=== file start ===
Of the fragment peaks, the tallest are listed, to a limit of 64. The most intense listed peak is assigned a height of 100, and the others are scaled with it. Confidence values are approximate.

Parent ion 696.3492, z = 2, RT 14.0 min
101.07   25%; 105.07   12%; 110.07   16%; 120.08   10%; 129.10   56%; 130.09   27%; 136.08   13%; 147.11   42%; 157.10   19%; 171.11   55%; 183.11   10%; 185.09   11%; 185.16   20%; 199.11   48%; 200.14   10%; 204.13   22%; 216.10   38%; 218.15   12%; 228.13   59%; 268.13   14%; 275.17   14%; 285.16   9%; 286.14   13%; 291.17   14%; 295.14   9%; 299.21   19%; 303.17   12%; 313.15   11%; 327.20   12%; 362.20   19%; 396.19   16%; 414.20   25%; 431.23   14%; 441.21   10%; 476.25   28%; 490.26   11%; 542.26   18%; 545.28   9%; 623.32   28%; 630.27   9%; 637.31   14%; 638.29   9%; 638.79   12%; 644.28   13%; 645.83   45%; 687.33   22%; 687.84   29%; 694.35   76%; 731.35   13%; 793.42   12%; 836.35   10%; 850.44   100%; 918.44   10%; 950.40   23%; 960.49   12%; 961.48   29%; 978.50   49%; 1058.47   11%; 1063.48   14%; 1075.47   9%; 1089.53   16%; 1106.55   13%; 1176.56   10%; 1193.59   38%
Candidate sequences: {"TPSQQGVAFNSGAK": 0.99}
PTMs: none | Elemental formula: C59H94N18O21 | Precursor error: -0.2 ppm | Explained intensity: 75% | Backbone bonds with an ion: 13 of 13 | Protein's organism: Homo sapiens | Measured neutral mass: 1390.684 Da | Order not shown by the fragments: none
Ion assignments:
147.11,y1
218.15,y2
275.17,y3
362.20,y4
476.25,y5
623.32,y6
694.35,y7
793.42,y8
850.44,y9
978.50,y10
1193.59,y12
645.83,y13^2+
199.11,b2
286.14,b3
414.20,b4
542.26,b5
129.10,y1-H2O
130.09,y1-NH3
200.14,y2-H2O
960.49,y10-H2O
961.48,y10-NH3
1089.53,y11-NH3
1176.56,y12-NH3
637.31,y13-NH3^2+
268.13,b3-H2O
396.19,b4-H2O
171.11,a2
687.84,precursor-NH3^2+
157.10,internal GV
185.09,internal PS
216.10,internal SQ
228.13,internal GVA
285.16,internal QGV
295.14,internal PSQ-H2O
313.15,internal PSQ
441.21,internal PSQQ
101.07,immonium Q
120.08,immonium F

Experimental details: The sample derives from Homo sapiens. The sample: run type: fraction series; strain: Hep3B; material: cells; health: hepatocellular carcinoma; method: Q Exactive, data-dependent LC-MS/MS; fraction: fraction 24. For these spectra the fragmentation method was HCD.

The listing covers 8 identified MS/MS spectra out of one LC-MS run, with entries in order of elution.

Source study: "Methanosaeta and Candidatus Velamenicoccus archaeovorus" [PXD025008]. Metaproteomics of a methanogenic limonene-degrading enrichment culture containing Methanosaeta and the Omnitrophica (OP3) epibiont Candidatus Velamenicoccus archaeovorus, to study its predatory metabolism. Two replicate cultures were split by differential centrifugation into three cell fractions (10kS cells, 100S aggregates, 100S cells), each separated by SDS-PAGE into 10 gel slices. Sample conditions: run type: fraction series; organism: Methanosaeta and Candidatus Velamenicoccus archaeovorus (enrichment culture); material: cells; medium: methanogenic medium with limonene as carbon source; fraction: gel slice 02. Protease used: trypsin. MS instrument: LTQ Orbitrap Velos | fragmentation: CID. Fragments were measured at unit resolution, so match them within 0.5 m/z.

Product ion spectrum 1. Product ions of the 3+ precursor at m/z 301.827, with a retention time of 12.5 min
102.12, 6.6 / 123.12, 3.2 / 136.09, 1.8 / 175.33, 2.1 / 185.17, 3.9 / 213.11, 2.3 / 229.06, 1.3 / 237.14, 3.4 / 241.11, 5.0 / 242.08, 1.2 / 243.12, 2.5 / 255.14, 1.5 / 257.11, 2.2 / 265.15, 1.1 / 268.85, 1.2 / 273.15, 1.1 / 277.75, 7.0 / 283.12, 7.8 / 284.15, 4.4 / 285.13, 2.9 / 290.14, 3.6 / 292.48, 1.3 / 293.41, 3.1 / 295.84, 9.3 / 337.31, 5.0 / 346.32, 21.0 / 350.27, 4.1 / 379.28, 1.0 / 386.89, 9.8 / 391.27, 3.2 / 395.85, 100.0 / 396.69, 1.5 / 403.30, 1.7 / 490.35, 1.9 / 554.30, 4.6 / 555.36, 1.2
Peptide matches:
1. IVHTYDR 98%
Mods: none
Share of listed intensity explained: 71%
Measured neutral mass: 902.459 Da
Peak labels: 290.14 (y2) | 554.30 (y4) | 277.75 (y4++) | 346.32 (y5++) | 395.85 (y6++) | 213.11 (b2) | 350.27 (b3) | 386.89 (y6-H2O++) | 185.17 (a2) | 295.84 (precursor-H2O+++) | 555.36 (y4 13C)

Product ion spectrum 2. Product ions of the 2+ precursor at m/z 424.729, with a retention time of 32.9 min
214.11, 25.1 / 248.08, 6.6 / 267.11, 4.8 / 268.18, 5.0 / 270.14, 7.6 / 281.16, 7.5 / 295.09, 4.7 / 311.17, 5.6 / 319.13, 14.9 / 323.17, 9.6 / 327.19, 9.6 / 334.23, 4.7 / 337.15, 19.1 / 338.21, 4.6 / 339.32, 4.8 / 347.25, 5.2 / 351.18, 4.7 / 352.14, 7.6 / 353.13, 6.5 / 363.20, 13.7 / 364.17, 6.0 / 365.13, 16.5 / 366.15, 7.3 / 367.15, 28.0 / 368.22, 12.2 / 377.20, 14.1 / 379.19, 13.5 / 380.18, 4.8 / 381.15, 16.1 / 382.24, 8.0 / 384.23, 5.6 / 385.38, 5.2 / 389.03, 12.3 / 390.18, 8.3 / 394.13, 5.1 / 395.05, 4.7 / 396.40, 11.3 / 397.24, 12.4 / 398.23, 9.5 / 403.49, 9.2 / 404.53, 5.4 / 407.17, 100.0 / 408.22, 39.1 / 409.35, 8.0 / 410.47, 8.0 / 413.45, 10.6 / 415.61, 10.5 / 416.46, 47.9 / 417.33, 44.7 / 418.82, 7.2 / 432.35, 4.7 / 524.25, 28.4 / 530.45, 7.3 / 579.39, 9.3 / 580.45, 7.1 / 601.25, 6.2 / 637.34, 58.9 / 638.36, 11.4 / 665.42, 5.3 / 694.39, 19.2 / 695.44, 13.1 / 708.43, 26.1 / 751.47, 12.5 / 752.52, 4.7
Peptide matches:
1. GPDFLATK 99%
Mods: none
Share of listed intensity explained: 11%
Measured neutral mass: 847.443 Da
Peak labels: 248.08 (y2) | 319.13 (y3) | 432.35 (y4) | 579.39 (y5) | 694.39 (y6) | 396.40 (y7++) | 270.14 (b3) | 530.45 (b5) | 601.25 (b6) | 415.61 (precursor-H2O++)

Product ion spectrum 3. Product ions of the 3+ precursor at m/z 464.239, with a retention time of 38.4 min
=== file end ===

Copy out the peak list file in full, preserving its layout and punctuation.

Of the fragment peaks, the tallest are listed, to a limit of 64. The most intense listed peak is assigned a height of 100, and the others are scaled with it. Confidence values are approximate.

Parent ion 696.3492, z = 2, RT 14.0 min
101.07   25%; 105.07   12%; 110.07   16%; 120.08   10%; 129.10   56%; 130.09   27%; 136.08   13%; 147.11   42%; 157.10   19%; 171.11   55%; 183.11   10%; 185.09   11%; 185.16   20%; 199.11   48%; 200.14   10%; 204.13   22%; 216.10   38%; 218.15   12%; 228.13   59%; 268.13   14%; 275.17   14%; 285.16   9%; 286.14   13%; 291.17   14%; 295.14   9%; 299.21   19%; 303.17   12%; 313.15   11%; 327.20   12%; 362.20   19%; 396.19   16%; 414.20   25%; 431.23   14%; 441.21   10%; 476.25   28%; 490.26   11%; 542.26   18%; 545.28   9%; 623.32   28%; 630.27   9%; 637.31   14%; 638.29   9%; 638.79   12%; 644.28   13%; 645.83   45%; 687.33   22%; 687.84   29%; 694.35   76%; 731.35   13%; 793.42   12%; 836.35   10%; 850.44   100%; 918.44   10%; 950.40   23%; 960.49   12%; 961.48   29%; 978.50   49%; 1058.47   11%; 1063.48   14%; 1075.47   9%; 1089.53   16%; 1106.55   13%; 1176.56   10%; 1193.59   38%
Candidate sequences: {"TPSQQGVAFNSGAK": 0.99}
PTMs: none | Elemental formula: C59H94N18O21 | Precursor error: -0.2 ppm | Explained intensity: 75% | Backbone bonds with an ion: 13 of 13 | Protein's organism: Homo sapiens | Measured neutral mass: 1390.684 Da | Order not shown by the fragments: none
Ion assignments:
147.11,y1
218.15,y2
275.17,y3
362.20,y4
476.25,y5
623.32,y6
694.35,y7
793.42,y8
850.44,y9
978.50,y10
1193.59,y12
645.83,y13^2+
199.11,b2
286.14,b3
414.20,b4
542.26,b5
129.10,y1-H2O
130.09,y1-NH3
200.14,y2-H2O
960.49,y10-H2O
961.48,y10-NH3
1089.53,y11-NH3
1176.56,y12-NH3
637.31,y13-NH3^2+
268.13,b3-H2O
396.19,b4-H2O
171.11,a2
687.84,precursor-NH3^2+
157.10,internal GV
185.09,internal PS
216.10,internal SQ
228.13,internal GVA
285.16,internal QGV
295.14,internal PSQ-H2O
313.15,internal PSQ
441.21,internal PSQQ
101.07,immonium Q
120.08,immonium F

Experimental details: The sample derives from Homo sapiens. The sample: run type: fraction series; strain: Hep3B; material: cells; health: hepatocellular carcinoma; method: Q Exactive, data-dependent LC-MS/MS; fraction: fraction 24. For these spectra the fragmentation method was HCD.

The listing covers 8 identified MS/MS spectra out of one LC-MS run, with entries in order of elution.

Source study: "Methanosaeta and Candidatus Velamenicoccus archaeovorus" [PXD025008]. Metaproteomics of a methanogenic limonene-degrading enrichment culture containing Methanosaeta and the Omnitrophica (OP3) epibiont Candidatus Velamenicoccus archaeovorus, to study its predatory metabolism. Two replicate cultures were split by differential centrifugation into three cell fractions (10kS cells, 100S aggregates, 100S cells), each separated by SDS-PAGE into 10 gel slices. Sample conditions: run type: fraction series; organism: Methanosaeta and Candidatus Velamenicoccus archaeovorus (enrichment culture); material: cells; medium: methanogenic medium with limonene as carbon source; fraction: gel slice 02. Protease used: trypsin. MS instrument: LTQ Orbitrap Velos | fragmentation: CID. Fragments were measured at unit resolution, so match them within 0.5 m/z.

Product ion spectrum 1. Product ions of the 3+ precursor at m/z 301.827, with a retention time of 12.5 min
102.12, 6.6 / 123.12, 3.2 / 136.09, 1.8 / 175.33, 2.1 / 185.17, 3.9 / 213.11, 2.3 / 229.06, 1.3 / 237.14, 3.4 / 241.11, 5.0 / 242.08, 1.2 / 243.12, 2.5 / 255.14, 1.5 / 257.11, 2.2 / 265.15, 1.1 / 268.85, 1.2 / 273.15, 1.1 / 277.75, 7.0 / 283.12, 7.8 / 284.15, 4.4 / 285.13, 2.9 / 290.14, 3.6 / 292.48, 1.3 / 293.41, 3.1 / 295.84, 9.3 / 337.31, 5.0 / 346.32, 21.0 / 350.27, 4.1 / 379.28, 1.0 / 386.89, 9.8 / 391.27, 3.2 / 395.85, 100.0 / 396.69, 1.5 / 403.30, 1.7 / 490.35, 1.9 / 554.30, 4.6 / 555.36, 1.2
Peptide matches:
1. IVHTYDR 98%
Mods: none
Share of listed intensity explained: 71%
Measured neutral mass: 902.459 Da
Peak labels: 290.14 (y2) | 554.30 (y4) | 277.75 (y4++) | 346.32 (y5++) | 395.85 (y6++) | 213.11 (b2) | 350.27 (b3) | 386.89 (y6-H2O++) | 185.17 (a2) | 295.84 (precursor-H2O+++) | 555.36 (y4 13C)

Product ion spectrum 2. Product ions of the 2+ precursor at m/z 424.729, with a retention time of 32.9 min
214.11, 25.1 / 248.08, 6.6 / 267.11, 4.8 / 268.18, 5.0 / 270.14, 7.6 / 281.16, 7.5 / 295.09, 4.7 / 311.17, 5.6 / 319.13, 14.9 / 323.17, 9.6 / 327.19, 9.6 / 334.23, 4.7 / 337.15, 19.1 / 338.21, 4.6 / 339.32, 4.8 / 347.25, 5.2 / 351.18, 4.7 / 352.14, 7.6 / 353.13, 6.5 / 363.20, 13.7 / 364.17, 6.0 / 365.13, 16.5 / 366.15, 7.3 / 367.15, 28.0 / 368.22, 12.2 / 377.20, 14.1 / 379.19, 13.5 / 380.18, 4.8 / 381.15, 16.1 / 382.24, 8.0 / 384.23, 5.6 / 385.38, 5.2 / 389.03, 12.3 / 390.18, 8.3 / 394.13, 5.1 / 395.05, 4.7 / 396.40, 11.3 / 397.24, 12.4 / 398.23, 9.5 / 403.49, 9.2 / 404.53, 5.4 / 407.17, 100.0 / 408.22, 39.1 / 409.35, 8.0 / 410.47, 8.0 / 413.45, 10.6 / 415.61, 10.5 / 416.46, 47.9 / 417.33, 44.7 / 418.82, 7.2 / 432.35, 4.7 / 524.25, 28.4 / 530.45, 7.3 / 579.39, 9.3 / 580.45, 7.1 / 601.25, 6.2 / 637.34, 58.9 / 638.36, 11.4 / 665.42, 5.3 / 694.39, 19.2 / 695.44, 13.1 / 708.43, 26.1 / 751.47, 12.5 / 752.52, 4.7
Peptide matches:
1. GPDFLATK 99%
Mods: none
Share of listed intensity explained: 11%
Measured neutral mass: 847.443 Da
Peak labels: 248.08 (y2) | 319.13 (y3) | 432.35 (y4) | 579.39 (y5) | 694.39 (y6) | 396.40 (y7++) | 270.14 (b3) | 530.45 (b5) | 601.25 (b6) | 415.61 (precursor-H2O++)

Product ion spectrum 3. Product ions of the 3+ precursor at m/z 464.239, with a retention time of 38.4 min